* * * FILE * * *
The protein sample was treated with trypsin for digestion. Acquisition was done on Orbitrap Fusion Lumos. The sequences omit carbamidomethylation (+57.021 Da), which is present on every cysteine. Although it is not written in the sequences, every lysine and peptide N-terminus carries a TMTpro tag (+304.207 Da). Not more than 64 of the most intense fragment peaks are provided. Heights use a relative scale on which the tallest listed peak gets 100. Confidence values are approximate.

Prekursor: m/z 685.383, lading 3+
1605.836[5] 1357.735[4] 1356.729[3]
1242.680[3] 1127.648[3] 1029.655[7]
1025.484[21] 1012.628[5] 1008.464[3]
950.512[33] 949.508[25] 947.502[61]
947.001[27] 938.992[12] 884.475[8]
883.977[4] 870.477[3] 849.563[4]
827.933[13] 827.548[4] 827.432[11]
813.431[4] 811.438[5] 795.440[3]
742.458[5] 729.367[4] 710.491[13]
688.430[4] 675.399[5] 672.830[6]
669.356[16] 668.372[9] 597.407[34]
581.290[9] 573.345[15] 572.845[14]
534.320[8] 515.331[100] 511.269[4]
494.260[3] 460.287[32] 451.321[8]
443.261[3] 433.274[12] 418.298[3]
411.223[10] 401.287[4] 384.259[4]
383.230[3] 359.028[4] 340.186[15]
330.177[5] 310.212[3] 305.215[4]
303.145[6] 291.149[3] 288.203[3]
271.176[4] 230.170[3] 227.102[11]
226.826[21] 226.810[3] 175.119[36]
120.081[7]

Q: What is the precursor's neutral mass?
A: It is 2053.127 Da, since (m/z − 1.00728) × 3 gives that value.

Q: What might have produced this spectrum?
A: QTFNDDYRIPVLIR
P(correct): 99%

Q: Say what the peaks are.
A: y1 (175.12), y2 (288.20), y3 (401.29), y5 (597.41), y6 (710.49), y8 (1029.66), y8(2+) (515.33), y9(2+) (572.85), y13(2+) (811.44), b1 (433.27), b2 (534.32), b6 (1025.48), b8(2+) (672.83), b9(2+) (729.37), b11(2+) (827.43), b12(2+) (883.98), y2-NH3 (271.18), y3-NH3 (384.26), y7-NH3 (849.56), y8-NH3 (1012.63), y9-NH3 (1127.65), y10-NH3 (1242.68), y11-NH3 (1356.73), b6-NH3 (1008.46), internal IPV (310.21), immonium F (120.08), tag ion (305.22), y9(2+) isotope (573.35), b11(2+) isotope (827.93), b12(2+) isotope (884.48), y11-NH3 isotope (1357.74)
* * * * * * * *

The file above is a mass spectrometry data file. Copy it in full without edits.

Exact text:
The protein sample was treated with trypsin for digestion. Acquisition was done on Orbitrap Fusion Lumos. The sequences omit carbamidomethylation (+57.021 Da), which is present on every cysteine. Although it is not written in the sequences, every lysine and peptide N-terminus carries a TMTpro tag (+304.207 Da). Not more than 64 of the most intense fragment peaks are provided. Heights use a relative scale on which the tallest listed peak gets 100. Confidence values are approximate.

Prekursor: m/z 685.383, lading 3+
1605.836[5] 1357.735[4] 1356.729[3]
1242.680[3] 1127.648[3] 1029.655[7]
1025.484[21] 1012.628[5] 1008.464[3]
950.512[33] 949.508[25] 947.502[61]
947.001[27] 938.992[12] 884.475[8]
883.977[4] 870.477[3] 849.563[4]
827.933[13] 827.548[4] 827.432[11]
813.431[4] 811.438[5] 795.440[3]
742.458[5] 729.367[4] 710.491[13]
688.430[4] 675.399[5] 672.830[6]
669.356[16] 668.372[9] 597.407[34]
581.290[9] 573.345[15] 572.845[14]
534.320[8] 515.331[100] 511.269[4]
494.260[3] 460.287[32] 451.321[8]
443.261[3] 433.274[12] 418.298[3]
411.223[10] 401.287[4] 384.259[4]
383.230[3] 359.028[4] 340.186[15]
330.177[5] 310.212[3] 305.215[4]
303.145[6] 291.149[3] 288.203[3]
271.176[4] 230.170[3] 227.102[11]
226.826[21] 226.810[3] 175.119[36]
120.081[7]

Q: What is the precursor's neutral mass?
A: It is 2053.127 Da, since (m/z − 1.00728) × 3 gives that value.

Q: What might have produced this spectrum?
A: QTFNDDYRIPVLIR
P(correct): 99%

Q: Say what the peaks are.
A: y1 (175.12), y2 (288.20), y3 (401.29), y5 (597.41), y6 (710.49), y8 (1029.66), y8(2+) (515.33), y9(2+) (572.85), y13(2+) (811.44), b1 (433.27), b2 (534.32), b6 (1025.48), b8(2+) (672.83), b9(2+) (729.37), b11(2+) (827.43), b12(2+) (883.98), y2-NH3 (271.18), y3-NH3 (384.26), y7-NH3 (849.56), y8-NH3 (1012.63), y9-NH3 (1127.65), y10-NH3 (1242.68), y11-NH3 (1356.73), b6-NH3 (1008.46), internal IPV (310.21), immonium F (120.08), tag ion (305.22), y9(2+) isotope (573.35), b11(2+) isotope (827.93), b12(2+) isotope (884.48), y11-NH3 isotope (1357.74)